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Caret After Variable Type in C++?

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I've been programming for years in C++ but I've only recently started encountering this syntax where the type of a variable has a caret appended to the end of it. Here's an example from MSDN:
using namespace System;
using namespace System::Globalization;
int main()
{
   
   // Assume the current culture is en-US.
   // The date is February 16, 1992, 12 hours, 15 minutes and 12 seconds.
   String^ myDateTimeValue = "2/16/1992 12:15:12";
   DateTime myDateTime = DateTime::Parse( myDateTimeValue );
   Console::WriteLine( "1) myDateTime       = {0}", myDateTime );
   
   // Reverse month and day to conform to a different culture.
   // The date is February 16, 1992, 12 hours, 15 minutes and 12 seconds.
   IFormatProvider^ culture = gcnew CultureInfo( "fr-FR",true );
   String^ myDateTimeFrenchValue = "    16/02/1992 12:15:12";
   DateTime myDateTimeFrench = DateTime::Parse( myDateTimeFrenchValue, culture, DateTimestyles::NoCurrentDateDefault );
   Console::WriteLine( "2) myDateTimeFrench = {0}", myDateTimeFrench );
   
   // The date is February 16, 1992, 12 hours, 15 minutes and 12 seconds.
   array<String^>^expectedFormats = {"G","g","f","F"};
   myDateTimeFrench = DateTime::ParseExact( myDateTimeFrenchValue, expectedFormats, culture, DateTimestyles::AllowWhiteSpaces );
   Console::WriteLine( "3) myDateTimeFrench = {0}", myDateTimeFrench );
}

/*
This example yields the following results:

1) myDateTime       = 2/16/1992 12:15:12 PM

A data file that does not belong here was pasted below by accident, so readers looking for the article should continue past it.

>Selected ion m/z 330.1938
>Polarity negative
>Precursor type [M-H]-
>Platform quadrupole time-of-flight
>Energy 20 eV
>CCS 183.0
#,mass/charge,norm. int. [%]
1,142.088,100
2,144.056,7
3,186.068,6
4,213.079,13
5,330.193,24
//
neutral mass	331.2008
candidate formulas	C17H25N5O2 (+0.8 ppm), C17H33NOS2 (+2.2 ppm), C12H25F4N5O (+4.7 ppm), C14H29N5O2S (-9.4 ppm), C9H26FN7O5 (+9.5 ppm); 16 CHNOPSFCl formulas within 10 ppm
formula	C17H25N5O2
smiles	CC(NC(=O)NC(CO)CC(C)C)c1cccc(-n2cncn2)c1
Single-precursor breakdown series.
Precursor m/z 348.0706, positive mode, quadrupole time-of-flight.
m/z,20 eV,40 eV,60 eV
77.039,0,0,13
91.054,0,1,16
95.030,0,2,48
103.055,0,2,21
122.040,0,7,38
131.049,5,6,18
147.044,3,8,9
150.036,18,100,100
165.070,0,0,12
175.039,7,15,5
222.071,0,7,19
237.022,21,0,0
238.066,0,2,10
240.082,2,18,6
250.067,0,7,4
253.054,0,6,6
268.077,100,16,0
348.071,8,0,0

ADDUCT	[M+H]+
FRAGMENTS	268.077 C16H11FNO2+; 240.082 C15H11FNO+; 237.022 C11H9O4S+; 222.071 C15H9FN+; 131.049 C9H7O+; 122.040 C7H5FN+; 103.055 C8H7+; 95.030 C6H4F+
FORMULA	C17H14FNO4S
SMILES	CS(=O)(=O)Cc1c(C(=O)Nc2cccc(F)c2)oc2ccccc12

2) myDateTimeFrench = 2/16/1992 12:15:12 PM
3) myDateTimeFrench = 2/16/1992 12:15:12 PM
*/
[ From http://msdn2.microsoft.com/en-us/library/1k1skd40.aspx ] What is this caret (^) sprinkled all in this code? How is a String^ any different than a String? Thank you for your help, Austin Matthews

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That's C++/CLI, not standard C++. It indicates a managed reference.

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Thank you for clarifying. It makes sense that it's a managed thing, since I didn't think there were any glaring holes in my knowledge of standard C++.

However, what exactly is the difference between String^ and String&? I can't imagine why String& would not be perfectly sufficient within the context of .NET and Managed C++.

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A "managed reference" is a beast which semantically is much more like a pointer than a C++ reference. What it offers over pointers is a mechanism for telling the .NET garbage collector that one object owns a reference to another object.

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A managed reference (usually called a handle in C++/CLI) is a reference to a managed .NET object. Managed object's lifetimes are controlled by the .NET garbage collection system which needs to be able to track all references to managed objects. Having separate syntax for managed references / handles and regular native references helps makes this distinction explicit in the code and avoid confusion between managed / garbage collected .NET types and unmanaged native types whose lifetimes must still be managed explicitly by the programmer.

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Sorry, I meant reference in the .NET sense of the term, not the C++ sense of the term. I believe C++/CLI terminology for it is actually a "handle". It's basically a managed pointer, and more or less equivalent to __gc pointers in Managed C++.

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Thank you all. That makes sense. Now perhaps I can more successfully read .NET code.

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Quote:
Original post by ms291052
However, what exactly is the difference between String^ and String&? I can't imagine why String& would not be perfectly sufficient within the context of .NET and Managed C++.


I think there is slight confussion with terms, top-hat notation the caret is a handle to a garabage collected heap, you can use standard C++ references because the garabage collector can move objects around in memory and thus making them invalid. However there does exist C++/CLI tracked reference type which is the %. Again to help clarify:


T* -> T^
T& -> T%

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